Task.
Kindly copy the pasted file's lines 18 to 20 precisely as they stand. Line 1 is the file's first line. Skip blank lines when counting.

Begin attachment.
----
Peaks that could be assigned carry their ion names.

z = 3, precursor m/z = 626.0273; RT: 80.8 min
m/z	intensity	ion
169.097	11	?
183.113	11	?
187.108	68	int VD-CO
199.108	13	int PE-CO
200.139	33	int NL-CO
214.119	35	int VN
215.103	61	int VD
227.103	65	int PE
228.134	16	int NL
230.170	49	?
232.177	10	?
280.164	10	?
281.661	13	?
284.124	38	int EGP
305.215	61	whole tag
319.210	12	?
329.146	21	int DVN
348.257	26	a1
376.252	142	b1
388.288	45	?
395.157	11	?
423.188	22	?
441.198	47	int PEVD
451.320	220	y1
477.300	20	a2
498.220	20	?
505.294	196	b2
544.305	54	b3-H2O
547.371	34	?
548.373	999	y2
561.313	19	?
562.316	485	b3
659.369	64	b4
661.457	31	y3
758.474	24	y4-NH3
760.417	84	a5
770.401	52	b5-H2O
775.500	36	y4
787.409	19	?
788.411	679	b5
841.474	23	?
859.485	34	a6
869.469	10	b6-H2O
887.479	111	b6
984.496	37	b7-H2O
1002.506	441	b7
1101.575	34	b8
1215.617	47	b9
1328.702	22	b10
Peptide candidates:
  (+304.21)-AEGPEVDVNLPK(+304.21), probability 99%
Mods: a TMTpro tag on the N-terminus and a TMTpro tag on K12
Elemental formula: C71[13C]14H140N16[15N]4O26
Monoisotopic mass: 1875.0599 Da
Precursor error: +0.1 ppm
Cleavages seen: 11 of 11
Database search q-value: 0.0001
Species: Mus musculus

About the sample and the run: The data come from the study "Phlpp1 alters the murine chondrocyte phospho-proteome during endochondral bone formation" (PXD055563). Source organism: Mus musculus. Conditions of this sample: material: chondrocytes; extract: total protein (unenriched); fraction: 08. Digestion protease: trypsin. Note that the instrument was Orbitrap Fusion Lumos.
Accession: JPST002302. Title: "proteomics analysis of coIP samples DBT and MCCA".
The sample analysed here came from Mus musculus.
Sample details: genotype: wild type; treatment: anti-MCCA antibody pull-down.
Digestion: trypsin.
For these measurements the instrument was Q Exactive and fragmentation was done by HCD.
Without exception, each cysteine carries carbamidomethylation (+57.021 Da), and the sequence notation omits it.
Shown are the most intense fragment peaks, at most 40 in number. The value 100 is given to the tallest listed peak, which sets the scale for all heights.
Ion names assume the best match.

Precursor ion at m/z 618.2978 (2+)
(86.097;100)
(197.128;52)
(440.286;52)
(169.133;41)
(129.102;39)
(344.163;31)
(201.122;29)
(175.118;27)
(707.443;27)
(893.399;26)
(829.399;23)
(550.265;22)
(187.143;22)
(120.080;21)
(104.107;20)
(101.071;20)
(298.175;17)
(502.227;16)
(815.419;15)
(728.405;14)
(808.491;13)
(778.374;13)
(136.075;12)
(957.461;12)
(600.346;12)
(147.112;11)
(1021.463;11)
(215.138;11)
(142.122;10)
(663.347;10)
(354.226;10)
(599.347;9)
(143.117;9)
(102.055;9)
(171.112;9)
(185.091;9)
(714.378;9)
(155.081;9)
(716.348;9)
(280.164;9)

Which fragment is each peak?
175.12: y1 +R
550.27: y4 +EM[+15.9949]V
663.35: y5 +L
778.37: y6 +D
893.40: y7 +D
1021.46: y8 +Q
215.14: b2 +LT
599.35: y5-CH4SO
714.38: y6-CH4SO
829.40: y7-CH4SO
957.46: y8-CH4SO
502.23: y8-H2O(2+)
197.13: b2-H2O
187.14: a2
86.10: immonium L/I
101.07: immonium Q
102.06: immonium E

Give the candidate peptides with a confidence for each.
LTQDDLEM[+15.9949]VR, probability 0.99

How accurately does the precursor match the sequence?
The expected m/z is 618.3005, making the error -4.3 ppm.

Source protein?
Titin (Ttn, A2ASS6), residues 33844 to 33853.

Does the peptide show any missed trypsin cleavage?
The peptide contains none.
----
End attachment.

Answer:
305.215	61	whole tag
319.210	12	?
329.146	21	int DVN